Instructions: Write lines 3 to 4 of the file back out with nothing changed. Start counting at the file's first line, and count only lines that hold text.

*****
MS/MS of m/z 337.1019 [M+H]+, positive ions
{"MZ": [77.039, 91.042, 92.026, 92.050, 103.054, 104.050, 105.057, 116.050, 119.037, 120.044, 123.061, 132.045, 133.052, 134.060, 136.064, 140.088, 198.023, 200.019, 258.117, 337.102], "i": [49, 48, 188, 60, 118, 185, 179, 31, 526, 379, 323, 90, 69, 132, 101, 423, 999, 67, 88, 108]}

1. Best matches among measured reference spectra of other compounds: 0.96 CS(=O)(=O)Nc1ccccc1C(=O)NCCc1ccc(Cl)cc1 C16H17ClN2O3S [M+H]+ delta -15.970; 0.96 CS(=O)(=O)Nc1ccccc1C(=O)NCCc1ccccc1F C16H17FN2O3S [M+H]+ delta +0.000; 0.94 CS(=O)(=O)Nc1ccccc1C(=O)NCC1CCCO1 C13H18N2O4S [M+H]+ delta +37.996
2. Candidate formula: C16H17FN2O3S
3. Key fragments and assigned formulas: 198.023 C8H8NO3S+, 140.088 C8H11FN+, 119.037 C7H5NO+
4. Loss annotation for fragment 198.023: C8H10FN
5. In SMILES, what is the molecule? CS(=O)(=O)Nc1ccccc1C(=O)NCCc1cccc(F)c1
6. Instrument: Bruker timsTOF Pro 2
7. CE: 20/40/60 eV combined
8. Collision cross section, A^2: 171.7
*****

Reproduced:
1. Best matches among measured reference spectra of other compounds: 0.96 CS(=O)(=O)Nc1ccccc1C(=O)NCCc1ccc(Cl)cc1 C16H17ClN2O3S [M+H]+ delta -15.970; 0.96 CS(=O)(=O)Nc1ccccc1C(=O)NCCc1ccccc1F C16H17FN2O3S [M+H]+ delta +0.000; 0.94 CS(=O)(=O)Nc1ccccc1C(=O)NCC1CCCO1 C13H18N2O4S [M+H]+ delta +37.996
2. Candidate formula: C16H17FN2O3S